and some more...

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  4. littlalex

    littlalex Member

    Joined:
    Oct 6, 2007
    Messages:
    107
    Loc:
    Hewitt, NJ
    d9v1f4c - Welcome to Vig World. Unbelievable bargain. I inherited a Vig when I purchased this house and have used it as an emergency heater but this year will do most of the heating with the stove.

    The Vigilant owners on the forum are getting fewer and fewer as they move on to newer EPA stoves. The point being that you might have to wait a while to get an answer to a question.

    Judging how quickly and completely you tore that baby down I don't really have anything to add to you info base presently. I'll just venture an opinion and wait for one of the heavyweights to jump in. I'd say stick some stove and gasket cement in those spots and you should be good to go.

    Look forward to trading info during this Winter.

    Again, Welcome Aboard!
    Littlalex.

    P.S. - If you haven't already started you will be buying STUFF for your stove - chainsaw, splitter, maul, assorted tools and gauges (hell I'm looking for a junker small body pickup to haul wood). Suggest your first "aftermarket" purchase be a thermo for your stove top or flue.
  5. defiant3

    defiant3 Feeling the Heat

    Joined:
    Dec 23, 2010
    Messages:
    405
    Loc:
    No. NH
    Good one! Yes, by using furnace cement in caulking tube it's possible to sort of inject the stuff right into the seams and it hel;ps. Not like a rebuild, but it helps. Do this from the inside as well. You can use a wet sponge to tidy up afterwards and everyone will think you're a pro after a good hose down with hi-temp stove paint. The 1200 degree paint of course, not bar-b-que black. Any other questions, just throw 'em out there and happy heating!!!
  6. Kenster

    Kenster Minister of Fire

    Joined:
    Jan 10, 2010
    Messages:
    1,593
    Loc:
    Texas- West of Houston
    I have a stove manual for my Vigilant. Is there a separate Rebuild manual? How much does this thing weigh? Might be a challenge to get this thing out of the living room. I could rebuild on the front porch so it would only be about 15 feet to the door. Just can't scratch up the wood floors. My bride wouldn't appreciate that.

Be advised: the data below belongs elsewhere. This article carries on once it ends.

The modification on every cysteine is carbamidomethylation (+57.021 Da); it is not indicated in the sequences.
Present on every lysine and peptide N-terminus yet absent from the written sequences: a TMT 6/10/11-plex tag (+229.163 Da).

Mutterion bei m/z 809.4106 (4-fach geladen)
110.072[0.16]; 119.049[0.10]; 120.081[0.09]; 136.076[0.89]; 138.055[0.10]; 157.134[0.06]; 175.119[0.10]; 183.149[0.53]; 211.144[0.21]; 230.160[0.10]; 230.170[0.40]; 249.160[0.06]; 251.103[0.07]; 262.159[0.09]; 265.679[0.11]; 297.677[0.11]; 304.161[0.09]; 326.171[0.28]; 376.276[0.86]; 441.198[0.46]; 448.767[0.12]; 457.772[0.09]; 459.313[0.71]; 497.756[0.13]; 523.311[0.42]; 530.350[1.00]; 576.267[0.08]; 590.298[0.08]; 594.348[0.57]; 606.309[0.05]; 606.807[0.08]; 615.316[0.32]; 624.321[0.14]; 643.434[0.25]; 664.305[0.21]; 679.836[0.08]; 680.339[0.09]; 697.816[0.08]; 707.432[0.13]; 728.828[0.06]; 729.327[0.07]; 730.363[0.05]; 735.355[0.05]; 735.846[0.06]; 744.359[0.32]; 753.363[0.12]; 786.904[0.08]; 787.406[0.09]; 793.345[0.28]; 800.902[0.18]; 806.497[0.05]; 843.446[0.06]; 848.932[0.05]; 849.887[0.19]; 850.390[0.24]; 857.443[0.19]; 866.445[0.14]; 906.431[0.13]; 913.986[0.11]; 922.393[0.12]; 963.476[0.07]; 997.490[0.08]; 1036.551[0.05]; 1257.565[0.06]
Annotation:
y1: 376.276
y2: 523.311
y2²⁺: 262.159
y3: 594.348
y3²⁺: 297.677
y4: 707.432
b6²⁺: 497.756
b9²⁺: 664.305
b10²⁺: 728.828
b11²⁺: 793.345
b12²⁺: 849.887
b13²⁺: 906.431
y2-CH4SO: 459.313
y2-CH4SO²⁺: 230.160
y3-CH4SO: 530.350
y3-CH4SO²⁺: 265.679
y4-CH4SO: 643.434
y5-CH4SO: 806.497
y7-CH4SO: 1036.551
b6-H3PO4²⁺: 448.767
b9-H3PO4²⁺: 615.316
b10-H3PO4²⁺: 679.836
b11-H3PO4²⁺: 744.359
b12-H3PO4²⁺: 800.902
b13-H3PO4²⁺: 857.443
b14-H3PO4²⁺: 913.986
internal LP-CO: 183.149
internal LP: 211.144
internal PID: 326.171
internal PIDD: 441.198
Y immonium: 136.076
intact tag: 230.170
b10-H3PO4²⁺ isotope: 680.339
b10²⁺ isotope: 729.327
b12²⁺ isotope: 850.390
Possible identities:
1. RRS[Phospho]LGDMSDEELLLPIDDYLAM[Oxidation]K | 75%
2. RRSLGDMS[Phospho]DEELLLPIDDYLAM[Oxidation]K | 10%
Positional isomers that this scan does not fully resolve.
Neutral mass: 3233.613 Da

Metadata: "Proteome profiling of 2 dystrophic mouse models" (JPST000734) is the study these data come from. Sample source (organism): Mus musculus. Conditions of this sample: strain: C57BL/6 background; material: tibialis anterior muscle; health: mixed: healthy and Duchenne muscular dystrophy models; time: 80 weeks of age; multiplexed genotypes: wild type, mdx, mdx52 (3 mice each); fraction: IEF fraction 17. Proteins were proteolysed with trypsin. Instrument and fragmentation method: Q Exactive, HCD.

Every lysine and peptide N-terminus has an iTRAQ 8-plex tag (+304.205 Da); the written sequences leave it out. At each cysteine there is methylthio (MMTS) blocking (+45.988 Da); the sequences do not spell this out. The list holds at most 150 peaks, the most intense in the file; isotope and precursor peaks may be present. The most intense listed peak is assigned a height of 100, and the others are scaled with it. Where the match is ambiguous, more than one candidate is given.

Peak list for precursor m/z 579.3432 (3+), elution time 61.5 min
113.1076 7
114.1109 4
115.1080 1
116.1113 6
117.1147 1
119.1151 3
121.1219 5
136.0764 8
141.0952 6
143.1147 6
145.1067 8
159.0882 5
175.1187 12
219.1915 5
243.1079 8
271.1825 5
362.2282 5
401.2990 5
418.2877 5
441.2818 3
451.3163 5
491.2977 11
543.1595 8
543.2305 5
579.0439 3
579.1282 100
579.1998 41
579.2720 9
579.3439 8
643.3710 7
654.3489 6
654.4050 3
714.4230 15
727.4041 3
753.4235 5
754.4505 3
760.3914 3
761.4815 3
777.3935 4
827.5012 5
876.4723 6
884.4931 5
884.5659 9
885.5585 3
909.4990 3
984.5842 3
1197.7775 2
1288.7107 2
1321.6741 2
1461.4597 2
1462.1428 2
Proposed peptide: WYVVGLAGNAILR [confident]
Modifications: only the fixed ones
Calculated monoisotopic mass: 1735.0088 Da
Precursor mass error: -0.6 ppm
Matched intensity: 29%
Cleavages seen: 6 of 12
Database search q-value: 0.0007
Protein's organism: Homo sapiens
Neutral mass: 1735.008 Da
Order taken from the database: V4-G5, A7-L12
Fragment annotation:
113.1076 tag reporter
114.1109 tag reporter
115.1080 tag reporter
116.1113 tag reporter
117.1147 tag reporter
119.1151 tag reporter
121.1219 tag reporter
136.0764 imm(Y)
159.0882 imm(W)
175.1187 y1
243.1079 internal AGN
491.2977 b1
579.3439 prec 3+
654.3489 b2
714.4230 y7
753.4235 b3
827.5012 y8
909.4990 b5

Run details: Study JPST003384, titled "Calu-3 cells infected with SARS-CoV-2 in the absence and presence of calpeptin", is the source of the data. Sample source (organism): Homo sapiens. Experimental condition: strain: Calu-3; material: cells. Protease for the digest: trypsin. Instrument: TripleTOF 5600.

Other than needing to replace the gasket between the back of the stove and the 45 degree connector piece, (Is that 3/16 gasket?) I'm not seeing any other leakage. Some cement is gone but no light shines through. I replaced the griddle gasket last year.
  7. remkel

    remkel Minister of Fire

    Joined:
    Jan 21, 2010
    Messages:
    1,459
    Loc:
    Southwest NH
    I have a rebuild manual (at least most of it :) ) send me a pm and I will forward it to you. Heck, I don't need it anymore (one of those old Vigilant owners that has moved on to the new EPA stoves).

    As for weight, I want to say somewhere around 400 (others feel free to chime in on that). The way I always moved mine was by placing a piece of plywood onto the hand truck and strapping the stove to the hand truck.

    Filling the cracks will help with the air leaks, but a full breakdown is best. You already have the two piece fireback- good, as they do not make the one piece anymore and those tended to crack.

    Once you get her back together, give her a coat of paint, and fire her up you are going to be very happy with that old girl. Lots of heat coming your way!
  8. BrowningBAR

    BrowningBAR Minister of Fire

    Joined:
    Jul 22, 2008
    Messages:
    7,607
    Loc:
    Doylestown, PA
    Good luck with the project. Hopefully you already have it back together by now. How is it working for you?

    And not to pour salt on a wound, but I picked up an enamel coated Encore this summer for $350.